Monica Trauzzi: Ben, some of the business supporters of cap and trade bailed on the bill towards the end and also after its passage, Conoco Phillips for example. What accounted for the shift?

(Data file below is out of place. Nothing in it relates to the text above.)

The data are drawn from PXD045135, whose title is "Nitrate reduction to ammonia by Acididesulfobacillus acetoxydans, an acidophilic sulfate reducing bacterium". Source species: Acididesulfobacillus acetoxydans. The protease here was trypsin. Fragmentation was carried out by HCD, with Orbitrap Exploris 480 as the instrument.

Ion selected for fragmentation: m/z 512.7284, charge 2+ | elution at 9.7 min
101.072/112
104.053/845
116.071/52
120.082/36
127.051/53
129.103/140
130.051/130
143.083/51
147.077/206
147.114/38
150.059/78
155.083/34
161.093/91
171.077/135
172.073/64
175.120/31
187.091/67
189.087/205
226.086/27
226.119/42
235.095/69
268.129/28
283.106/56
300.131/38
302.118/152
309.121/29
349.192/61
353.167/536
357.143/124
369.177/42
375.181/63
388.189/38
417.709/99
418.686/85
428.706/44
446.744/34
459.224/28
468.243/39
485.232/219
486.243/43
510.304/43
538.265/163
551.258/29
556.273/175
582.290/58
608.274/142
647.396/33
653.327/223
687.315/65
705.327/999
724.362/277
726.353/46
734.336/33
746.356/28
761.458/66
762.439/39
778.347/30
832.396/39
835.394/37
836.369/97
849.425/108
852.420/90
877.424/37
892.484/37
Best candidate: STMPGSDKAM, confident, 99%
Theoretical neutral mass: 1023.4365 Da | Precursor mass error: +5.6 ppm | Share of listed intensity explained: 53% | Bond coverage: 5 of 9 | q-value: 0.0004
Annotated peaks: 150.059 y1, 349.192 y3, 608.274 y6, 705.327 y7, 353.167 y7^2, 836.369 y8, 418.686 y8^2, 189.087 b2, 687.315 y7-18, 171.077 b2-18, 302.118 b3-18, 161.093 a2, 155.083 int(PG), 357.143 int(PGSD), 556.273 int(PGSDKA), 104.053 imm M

Ben Geman: Yeah, that was kind of interesting. I mean you've got a circumstance in which you've got several major big companies and in many cases industries who have said that sort of conceptually we like cap and trade. We support mandatory curbs on greenhouse gas emissions. And, in fact, one of the main drivers or an organization that had a lot of input into this bill of the U.S. Climate Action Partnership is this group of large oil companies, ConocoPhillips, Shell, BP, as well as some big utilities and major environmental groups. And they came forward with a blueprint and Waxman and Markey sort of took a lot from what U.S. CAP did. But then you had some of the members of U.S. CAP, such as ConocoPhillips and the engine company Caterpillar, say, well, look, even if we support greenhouse gas curbs, we don't like this bill for a variety of reasons. And one thing that's sort of interesting with Conoco Phillips for example is that on the one hand they're part of U.S. CAP which supports it. On the other hand, they're part of some pretty powerful trade associations, the American Petroleum Institute, National Petrochemical and Refiners Association, who are lobbying very much against the legislation, so they're in an interesting spot. ConocoPhillips came out and said, look, we don't like the way that the allocation system and the bill in general treats the refining sector. They're the second biggest refinery in the U.S. Caterpillar, I think, had some different concerns. They don't like the way it treated non-road engines. I'm guessing they're referring to some of the greenhouse gas limits there. There's some trade provisions they didn't like. So yeah, I think the bigger picture here is it puts industry in a kind of interesting spot. I mean on some level this train is kind of going and even if they support cap and trade in general, they're going to sort of start picking away at the margins. So I think at the end of the day, if and when it gets closer to passage, it will be interesting to see whether there's kind of opposition until the bitter end or whether some industries and businesses see it as more advantageous to sort of hop on and say, OK, we support the final product.